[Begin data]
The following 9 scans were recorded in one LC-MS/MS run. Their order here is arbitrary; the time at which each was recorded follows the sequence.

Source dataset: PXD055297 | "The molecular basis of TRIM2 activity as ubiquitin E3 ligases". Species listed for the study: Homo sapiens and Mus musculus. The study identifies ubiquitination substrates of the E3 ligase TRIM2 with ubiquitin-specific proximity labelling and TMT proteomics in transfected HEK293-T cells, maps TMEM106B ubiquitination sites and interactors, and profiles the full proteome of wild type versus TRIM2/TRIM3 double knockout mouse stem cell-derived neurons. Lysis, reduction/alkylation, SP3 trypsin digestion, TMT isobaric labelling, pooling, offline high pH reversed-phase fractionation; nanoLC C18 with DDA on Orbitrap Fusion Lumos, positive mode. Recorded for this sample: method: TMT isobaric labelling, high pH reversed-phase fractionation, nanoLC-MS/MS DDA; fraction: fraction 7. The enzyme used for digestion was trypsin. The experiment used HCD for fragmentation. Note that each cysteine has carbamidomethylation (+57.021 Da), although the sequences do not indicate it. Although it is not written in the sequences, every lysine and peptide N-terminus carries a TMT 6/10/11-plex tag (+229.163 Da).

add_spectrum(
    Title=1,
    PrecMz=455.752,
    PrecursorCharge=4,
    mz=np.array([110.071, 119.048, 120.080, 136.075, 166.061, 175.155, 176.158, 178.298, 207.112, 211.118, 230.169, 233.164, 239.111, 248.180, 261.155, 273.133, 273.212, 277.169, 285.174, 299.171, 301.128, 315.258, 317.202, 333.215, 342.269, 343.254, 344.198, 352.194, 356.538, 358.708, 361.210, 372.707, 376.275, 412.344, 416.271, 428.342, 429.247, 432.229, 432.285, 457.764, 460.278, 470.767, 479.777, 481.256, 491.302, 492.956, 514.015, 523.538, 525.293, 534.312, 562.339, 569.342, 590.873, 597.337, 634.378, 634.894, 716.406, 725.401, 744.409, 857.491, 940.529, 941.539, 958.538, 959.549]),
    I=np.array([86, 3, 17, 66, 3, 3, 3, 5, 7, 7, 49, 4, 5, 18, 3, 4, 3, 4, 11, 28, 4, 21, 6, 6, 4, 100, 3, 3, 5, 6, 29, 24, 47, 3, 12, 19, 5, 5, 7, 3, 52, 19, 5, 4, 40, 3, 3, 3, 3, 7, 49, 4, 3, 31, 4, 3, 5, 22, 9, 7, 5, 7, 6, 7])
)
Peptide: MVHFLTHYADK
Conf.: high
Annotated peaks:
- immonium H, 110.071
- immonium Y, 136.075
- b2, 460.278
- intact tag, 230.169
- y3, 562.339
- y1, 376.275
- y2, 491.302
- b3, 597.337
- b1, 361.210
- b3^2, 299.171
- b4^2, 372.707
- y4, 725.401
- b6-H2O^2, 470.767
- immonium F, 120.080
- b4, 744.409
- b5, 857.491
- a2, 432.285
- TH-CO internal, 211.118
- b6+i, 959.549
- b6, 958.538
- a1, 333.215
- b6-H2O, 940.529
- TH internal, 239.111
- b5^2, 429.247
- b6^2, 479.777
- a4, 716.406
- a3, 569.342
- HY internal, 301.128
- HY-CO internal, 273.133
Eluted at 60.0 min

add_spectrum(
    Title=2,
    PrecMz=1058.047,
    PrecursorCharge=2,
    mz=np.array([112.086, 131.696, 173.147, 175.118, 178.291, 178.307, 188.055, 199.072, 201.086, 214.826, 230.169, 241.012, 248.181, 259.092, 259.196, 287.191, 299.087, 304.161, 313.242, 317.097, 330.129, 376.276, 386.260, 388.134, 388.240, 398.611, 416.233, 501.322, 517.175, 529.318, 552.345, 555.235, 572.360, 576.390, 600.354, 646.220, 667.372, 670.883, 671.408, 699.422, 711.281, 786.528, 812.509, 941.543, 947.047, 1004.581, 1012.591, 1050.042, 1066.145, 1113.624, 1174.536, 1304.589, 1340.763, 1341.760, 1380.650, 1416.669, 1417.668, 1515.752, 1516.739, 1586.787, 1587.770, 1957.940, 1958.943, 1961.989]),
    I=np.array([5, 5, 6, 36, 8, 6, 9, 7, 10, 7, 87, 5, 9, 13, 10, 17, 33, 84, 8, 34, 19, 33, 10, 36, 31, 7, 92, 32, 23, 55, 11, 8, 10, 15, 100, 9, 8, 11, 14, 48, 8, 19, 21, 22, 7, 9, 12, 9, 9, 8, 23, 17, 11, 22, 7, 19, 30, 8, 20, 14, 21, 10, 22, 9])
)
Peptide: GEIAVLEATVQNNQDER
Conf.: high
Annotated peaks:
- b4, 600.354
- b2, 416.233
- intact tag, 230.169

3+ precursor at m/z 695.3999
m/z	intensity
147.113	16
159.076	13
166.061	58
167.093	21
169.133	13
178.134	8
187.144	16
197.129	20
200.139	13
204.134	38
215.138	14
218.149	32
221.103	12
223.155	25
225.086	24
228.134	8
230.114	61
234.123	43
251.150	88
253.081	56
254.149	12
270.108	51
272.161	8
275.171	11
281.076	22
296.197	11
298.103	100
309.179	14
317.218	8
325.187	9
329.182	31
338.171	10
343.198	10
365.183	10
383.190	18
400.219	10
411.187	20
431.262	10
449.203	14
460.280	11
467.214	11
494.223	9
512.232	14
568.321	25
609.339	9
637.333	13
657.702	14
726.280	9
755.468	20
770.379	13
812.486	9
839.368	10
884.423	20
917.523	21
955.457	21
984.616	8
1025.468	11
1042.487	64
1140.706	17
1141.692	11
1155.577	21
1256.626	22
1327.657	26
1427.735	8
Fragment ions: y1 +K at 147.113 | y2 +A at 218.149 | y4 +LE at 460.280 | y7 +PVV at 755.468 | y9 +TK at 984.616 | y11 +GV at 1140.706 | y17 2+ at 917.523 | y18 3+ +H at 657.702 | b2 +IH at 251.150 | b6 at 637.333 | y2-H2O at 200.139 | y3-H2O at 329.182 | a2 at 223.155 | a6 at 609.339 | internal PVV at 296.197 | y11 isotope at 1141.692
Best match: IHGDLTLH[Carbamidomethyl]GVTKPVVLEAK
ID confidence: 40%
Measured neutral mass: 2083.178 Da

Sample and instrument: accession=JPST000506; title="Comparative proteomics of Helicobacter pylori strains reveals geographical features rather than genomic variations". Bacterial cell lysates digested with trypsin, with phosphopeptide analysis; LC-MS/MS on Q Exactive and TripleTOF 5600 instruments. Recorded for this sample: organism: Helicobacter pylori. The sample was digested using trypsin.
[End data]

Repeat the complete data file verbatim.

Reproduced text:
The following 9 scans were recorded in one LC-MS/MS run. Their order here is arbitrary; the time at which each was recorded follows the sequence.

Source dataset: PXD055297 | "The molecular basis of TRIM2 activity as ubiquitin E3 ligases". Species listed for the study: Homo sapiens and Mus musculus. The study identifies ubiquitination substrates of the E3 ligase TRIM2 with ubiquitin-specific proximity labelling and TMT proteomics in transfected HEK293-T cells, maps TMEM106B ubiquitination sites and interactors, and profiles the full proteome of wild type versus TRIM2/TRIM3 double knockout mouse stem cell-derived neurons. Lysis, reduction/alkylation, SP3 trypsin digestion, TMT isobaric labelling, pooling, offline high pH reversed-phase fractionation; nanoLC C18 with DDA on Orbitrap Fusion Lumos, positive mode. Recorded for this sample: method: TMT isobaric labelling, high pH reversed-phase fractionation, nanoLC-MS/MS DDA; fraction: fraction 7. The enzyme used for digestion was trypsin. The experiment used HCD for fragmentation. Note that each cysteine has carbamidomethylation (+57.021 Da), although the sequences do not indicate it. Although it is not written in the sequences, every lysine and peptide N-terminus carries a TMT 6/10/11-plex tag (+229.163 Da).

add_spectrum(
    Title=1,
    PrecMz=455.752,
    PrecursorCharge=4,
    mz=np.array([110.071, 119.048, 120.080, 136.075, 166.061, 175.155, 176.158, 178.298, 207.112, 211.118, 230.169, 233.164, 239.111, 248.180, 261.155, 273.133, 273.212, 277.169, 285.174, 299.171, 301.128, 315.258, 317.202, 333.215, 342.269, 343.254, 344.198, 352.194, 356.538, 358.708, 361.210, 372.707, 376.275, 412.344, 416.271, 428.342, 429.247, 432.229, 432.285, 457.764, 460.278, 470.767, 479.777, 481.256, 491.302, 492.956, 514.015, 523.538, 525.293, 534.312, 562.339, 569.342, 590.873, 597.337, 634.378, 634.894, 716.406, 725.401, 744.409, 857.491, 940.529, 941.539, 958.538, 959.549]),
    I=np.array([86, 3, 17, 66, 3, 3, 3, 5, 7, 7, 49, 4, 5, 18, 3, 4, 3, 4, 11, 28, 4, 21, 6, 6, 4, 100, 3, 3, 5, 6, 29, 24, 47, 3, 12, 19, 5, 5, 7, 3, 52, 19, 5, 4, 40, 3, 3, 3, 3, 7, 49, 4, 3, 31, 4, 3, 5, 22, 9, 7, 5, 7, 6, 7])
)
Peptide: MVHFLTHYADK
Conf.: high
Annotated peaks:
- immonium H, 110.071
- immonium Y, 136.075
- b2, 460.278
- intact tag, 230.169
- y3, 562.339
- y1, 376.275
- y2, 491.302
- b3, 597.337
- b1, 361.210
- b3^2, 299.171
- b4^2, 372.707
- y4, 725.401
- b6-H2O^2, 470.767
- immonium F, 120.080
- b4, 744.409
- b5, 857.491
- a2, 432.285
- TH-CO internal, 211.118
- b6+i, 959.549
- b6, 958.538
- a1, 333.215
- b6-H2O, 940.529
- TH internal, 239.111
- b5^2, 429.247
- b6^2, 479.777
- a4, 716.406
- a3, 569.342
- HY internal, 301.128
- HY-CO internal, 273.133
Eluted at 60.0 min

add_spectrum(
    Title=2,
    PrecMz=1058.047,
    PrecursorCharge=2,
    mz=np.array([112.086, 131.696, 173.147, 175.118, 178.291, 178.307, 188.055, 199.072, 201.086, 214.826, 230.169, 241.012, 248.181, 259.092, 259.196, 287.191, 299.087, 304.161, 313.242, 317.097, 330.129, 376.276, 386.260, 388.134, 388.240, 398.611, 416.233, 501.322, 517.175, 529.318, 552.345, 555.235, 572.360, 576.390, 600.354, 646.220, 667.372, 670.883, 671.408, 699.422, 711.281, 786.528, 812.509, 941.543, 947.047, 1004.581, 1012.591, 1050.042, 1066.145, 1113.624, 1174.536, 1304.589, 1340.763, 1341.760, 1380.650, 1416.669, 1417.668, 1515.752, 1516.739, 1586.787, 1587.770, 1957.940, 1958.943, 1961.989]),
    I=np.array([5, 5, 6, 36, 8, 6, 9, 7, 10, 7, 87, 5, 9, 13, 10, 17, 33, 84, 8, 34, 19, 33, 10, 36, 31, 7, 92, 32, 23, 55, 11, 8, 10, 15, 100, 9, 8, 11, 14, 48, 8, 19, 21, 22, 7, 9, 12, 9, 9, 8, 23, 17, 11, 22, 7, 19, 30, 8, 20, 14, 21, 10, 22, 9])
)
Peptide: GEIAVLEATVQNNQDER
Conf.: high
Annotated peaks:
- b4, 600.354
- b2, 416.233
- intact tag, 230.169

3+ precursor at m/z 695.3999
m/z	intensity
147.113	16
159.076	13
166.061	58
167.093	21
169.133	13
178.134	8
187.144	16
197.129	20
200.139	13
204.134	38
215.138	14
218.149	32
221.103	12
223.155	25
225.086	24
228.134	8
230.114	61
234.123	43
251.150	88
253.081	56
254.149	12
270.108	51
272.161	8
275.171	11
281.076	22
296.197	11
298.103	100
309.179	14
317.218	8
325.187	9
329.182	31
338.171	10
343.198	10
365.183	10
383.190	18
400.219	10
411.187	20
431.262	10
449.203	14
460.280	11
467.214	11
494.223	9
512.232	14
568.321	25
609.339	9
637.333	13
657.702	14
726.280	9
755.468	20
770.379	13
812.486	9
839.368	10
884.423	20
917.523	21
955.457	21
984.616	8
1025.468	11
1042.487	64
1140.706	17
1141.692	11
1155.577	21
1256.626	22
1327.657	26
1427.735	8
Fragment ions: y1 +K at 147.113 | y2 +A at 218.149 | y4 +LE at 460.280 | y7 +PVV at 755.468 | y9 +TK at 984.616 | y11 +GV at 1140.706 | y17 2+ at 917.523 | y18 3+ +H at 657.702 | b2 +IH at 251.150 | b6 at 637.333 | y2-H2O at 200.139 | y3-H2O at 329.182 | a2 at 223.155 | a6 at 609.339 | internal PVV at 296.197 | y11 isotope at 1141.692
Best match: IHGDLTLH[Carbamidomethyl]GVTKPVVLEAK
ID confidence: 40%
Measured neutral mass: 2083.178 Da

Sample and instrument: accession=JPST000506; title="Comparative proteomics of Helicobacter pylori strains reveals geographical features rather than genomic variations". Bacterial cell lysates digested with trypsin, with phosphopeptide analysis; LC-MS/MS on Q Exactive and TripleTOF 5600 instruments. Recorded for this sample: organism: Helicobacter pylori. The sample was digested using trypsin.